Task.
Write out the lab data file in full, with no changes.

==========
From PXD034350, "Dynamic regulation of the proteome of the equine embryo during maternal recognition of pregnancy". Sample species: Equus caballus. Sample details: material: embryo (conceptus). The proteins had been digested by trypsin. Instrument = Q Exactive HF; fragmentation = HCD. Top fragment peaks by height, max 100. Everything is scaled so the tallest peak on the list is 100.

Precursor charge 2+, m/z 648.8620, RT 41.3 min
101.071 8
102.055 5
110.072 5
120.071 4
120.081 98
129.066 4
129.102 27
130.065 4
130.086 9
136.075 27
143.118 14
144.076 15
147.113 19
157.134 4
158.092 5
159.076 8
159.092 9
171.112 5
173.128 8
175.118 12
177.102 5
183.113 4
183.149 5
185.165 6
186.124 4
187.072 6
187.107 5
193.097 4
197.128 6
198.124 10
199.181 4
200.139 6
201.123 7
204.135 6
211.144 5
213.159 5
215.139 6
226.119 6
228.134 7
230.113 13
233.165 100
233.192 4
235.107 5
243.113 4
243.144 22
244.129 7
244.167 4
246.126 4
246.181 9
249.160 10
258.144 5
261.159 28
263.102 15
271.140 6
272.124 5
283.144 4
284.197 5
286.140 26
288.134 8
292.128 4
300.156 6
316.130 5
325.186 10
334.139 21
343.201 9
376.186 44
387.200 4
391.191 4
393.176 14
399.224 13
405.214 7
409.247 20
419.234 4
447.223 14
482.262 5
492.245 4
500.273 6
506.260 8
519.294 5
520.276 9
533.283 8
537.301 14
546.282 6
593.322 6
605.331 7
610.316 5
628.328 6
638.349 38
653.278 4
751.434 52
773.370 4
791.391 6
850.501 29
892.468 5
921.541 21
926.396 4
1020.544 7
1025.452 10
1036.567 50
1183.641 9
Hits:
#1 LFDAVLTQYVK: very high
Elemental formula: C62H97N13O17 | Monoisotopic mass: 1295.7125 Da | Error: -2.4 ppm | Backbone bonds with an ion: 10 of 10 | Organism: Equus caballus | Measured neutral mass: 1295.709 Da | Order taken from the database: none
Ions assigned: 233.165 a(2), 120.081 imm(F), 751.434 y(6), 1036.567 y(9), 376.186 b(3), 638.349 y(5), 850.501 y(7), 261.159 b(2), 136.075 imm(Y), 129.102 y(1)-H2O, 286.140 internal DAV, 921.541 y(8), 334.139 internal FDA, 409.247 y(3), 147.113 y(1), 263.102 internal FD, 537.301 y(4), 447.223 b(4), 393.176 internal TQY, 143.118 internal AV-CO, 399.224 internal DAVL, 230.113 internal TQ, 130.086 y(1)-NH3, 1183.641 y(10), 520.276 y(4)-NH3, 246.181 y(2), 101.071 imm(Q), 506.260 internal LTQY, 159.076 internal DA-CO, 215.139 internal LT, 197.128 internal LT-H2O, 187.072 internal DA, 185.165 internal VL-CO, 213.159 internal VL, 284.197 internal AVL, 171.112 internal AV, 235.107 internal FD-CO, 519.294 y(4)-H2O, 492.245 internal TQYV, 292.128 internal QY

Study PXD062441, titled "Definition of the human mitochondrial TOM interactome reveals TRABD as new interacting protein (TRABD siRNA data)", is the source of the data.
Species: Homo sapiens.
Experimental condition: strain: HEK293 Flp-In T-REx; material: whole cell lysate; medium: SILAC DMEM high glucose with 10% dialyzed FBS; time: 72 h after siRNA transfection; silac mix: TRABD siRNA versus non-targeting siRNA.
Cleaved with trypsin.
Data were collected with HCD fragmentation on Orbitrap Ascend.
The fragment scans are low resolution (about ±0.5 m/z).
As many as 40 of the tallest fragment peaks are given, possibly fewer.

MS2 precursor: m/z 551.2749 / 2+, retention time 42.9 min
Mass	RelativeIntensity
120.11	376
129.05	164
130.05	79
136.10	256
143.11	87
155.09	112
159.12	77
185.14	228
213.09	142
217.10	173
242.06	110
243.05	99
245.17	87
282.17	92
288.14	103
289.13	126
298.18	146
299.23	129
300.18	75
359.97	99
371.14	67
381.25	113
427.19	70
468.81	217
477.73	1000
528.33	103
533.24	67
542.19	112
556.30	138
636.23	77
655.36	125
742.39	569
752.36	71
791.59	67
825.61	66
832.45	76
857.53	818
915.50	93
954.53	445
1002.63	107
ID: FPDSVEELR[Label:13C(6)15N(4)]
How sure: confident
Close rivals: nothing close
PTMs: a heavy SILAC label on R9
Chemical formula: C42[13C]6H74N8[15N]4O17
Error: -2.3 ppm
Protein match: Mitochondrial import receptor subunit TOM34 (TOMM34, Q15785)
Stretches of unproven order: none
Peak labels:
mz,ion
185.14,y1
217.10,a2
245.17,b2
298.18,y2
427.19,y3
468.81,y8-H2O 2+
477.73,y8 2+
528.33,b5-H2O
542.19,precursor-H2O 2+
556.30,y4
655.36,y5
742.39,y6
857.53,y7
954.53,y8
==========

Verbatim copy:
From PXD034350, "Dynamic regulation of the proteome of the equine embryo during maternal recognition of pregnancy". Sample species: Equus caballus. Sample details: material: embryo (conceptus). The proteins had been digested by trypsin. Instrument = Q Exactive HF; fragmentation = HCD. Top fragment peaks by height, max 100. Everything is scaled so the tallest peak on the list is 100.

Precursor charge 2+, m/z 648.8620, RT 41.3 min
101.071 8
102.055 5
110.072 5
120.071 4
120.081 98
129.066 4
129.102 27
130.065 4
130.086 9
136.075 27
143.118 14
144.076 15
147.113 19
157.134 4
158.092 5
159.076 8
159.092 9
171.112 5
173.128 8
175.118 12
177.102 5
183.113 4
183.149 5
185.165 6
186.124 4
187.072 6
187.107 5
193.097 4
197.128 6
198.124 10
199.181 4
200.139 6
201.123 7
204.135 6
211.144 5
213.159 5
215.139 6
226.119 6
228.134 7
230.113 13
233.165 100
233.192 4
235.107 5
243.113 4
243.144 22
244.129 7
244.167 4
246.126 4
246.181 9
249.160 10
258.144 5
261.159 28
263.102 15
271.140 6
272.124 5
283.144 4
284.197 5
286.140 26
288.134 8
292.128 4
300.156 6
316.130 5
325.186 10
334.139 21
343.201 9
376.186 44
387.200 4
391.191 4
393.176 14
399.224 13
405.214 7
409.247 20
419.234 4
447.223 14
482.262 5
492.245 4
500.273 6
506.260 8
519.294 5
520.276 9
533.283 8
537.301 14
546.282 6
593.322 6
605.331 7
610.316 5
628.328 6
638.349 38
653.278 4
751.434 52
773.370 4
791.391 6
850.501 29
892.468 5
921.541 21
926.396 4
1020.544 7
1025.452 10
1036.567 50
1183.641 9
Hits:
#1 LFDAVLTQYVK: very high
Elemental formula: C62H97N13O17 | Monoisotopic mass: 1295.7125 Da | Error: -2.4 ppm | Backbone bonds with an ion: 10 of 10 | Organism: Equus caballus | Measured neutral mass: 1295.709 Da | Order taken from the database: none
Ions assigned: 233.165 a(2), 120.081 imm(F), 751.434 y(6), 1036.567 y(9), 376.186 b(3), 638.349 y(5), 850.501 y(7), 261.159 b(2), 136.075 imm(Y), 129.102 y(1)-H2O, 286.140 internal DAV, 921.541 y(8), 334.139 internal FDA, 409.247 y(3), 147.113 y(1), 263.102 internal FD, 537.301 y(4), 447.223 b(4), 393.176 internal TQY, 143.118 internal AV-CO, 399.224 internal DAVL, 230.113 internal TQ, 130.086 y(1)-NH3, 1183.641 y(10), 520.276 y(4)-NH3, 246.181 y(2), 101.071 imm(Q), 506.260 internal LTQY, 159.076 internal DA-CO, 215.139 internal LT, 197.128 internal LT-H2O, 187.072 internal DA, 185.165 internal VL-CO, 213.159 internal VL, 284.197 internal AVL, 171.112 internal AV, 235.107 internal FD-CO, 519.294 y(4)-H2O, 492.245 internal TQYV, 292.128 internal QY

Study PXD062441, titled "Definition of the human mitochondrial TOM interactome reveals TRABD as new interacting protein (TRABD siRNA data)", is the source of the data.
Species: Homo sapiens.
Experimental condition: strain: HEK293 Flp-In T-REx; material: whole cell lysate; medium: SILAC DMEM high glucose with 10% dialyzed FBS; time: 72 h after siRNA transfection; silac mix: TRABD siRNA versus non-targeting siRNA.
Cleaved with trypsin.
Data were collected with HCD fragmentation on Orbitrap Ascend.
The fragment scans are low resolution (about ±0.5 m/z).
As many as 40 of the tallest fragment peaks are given, possibly fewer.

MS2 precursor: m/z 551.2749 / 2+, retention time 42.9 min
Mass	RelativeIntensity
120.11	376
129.05	164
130.05	79
136.10	256
143.11	87
155.09	112
159.12	77
185.14	228
213.09	142
217.10	173
242.06	110
243.05	99
245.17	87
282.17	92
288.14	103
289.13	126
298.18	146
299.23	129
300.18	75
359.97	99
371.14	67
381.25	113
427.19	70
468.81	217
477.73	1000
528.33	103
533.24	67
542.19	112
556.30	138
636.23	77
655.36	125
742.39	569
752.36	71
791.59	67
825.61	66
832.45	76
857.53	818
915.50	93
954.53	445
1002.63	107
ID: FPDSVEELR[Label:13C(6)15N(4)]
How sure: confident
Close rivals: nothing close
PTMs: a heavy SILAC label on R9
Chemical formula: C42[13C]6H74N8[15N]4O17
Error: -2.3 ppm
Protein match: Mitochondrial import receptor subunit TOM34 (TOMM34, Q15785)
Stretches of unproven order: none
Peak labels:
mz,ion
185.14,y1
217.10,a2
245.17,b2
298.18,y2
427.19,y3
468.81,y8-H2O 2+
477.73,y8 2+
528.33,b5-H2O
542.19,precursor-H2O 2+
556.30,y4
655.36,y5
742.39,y6
857.53,y7
954.53,y8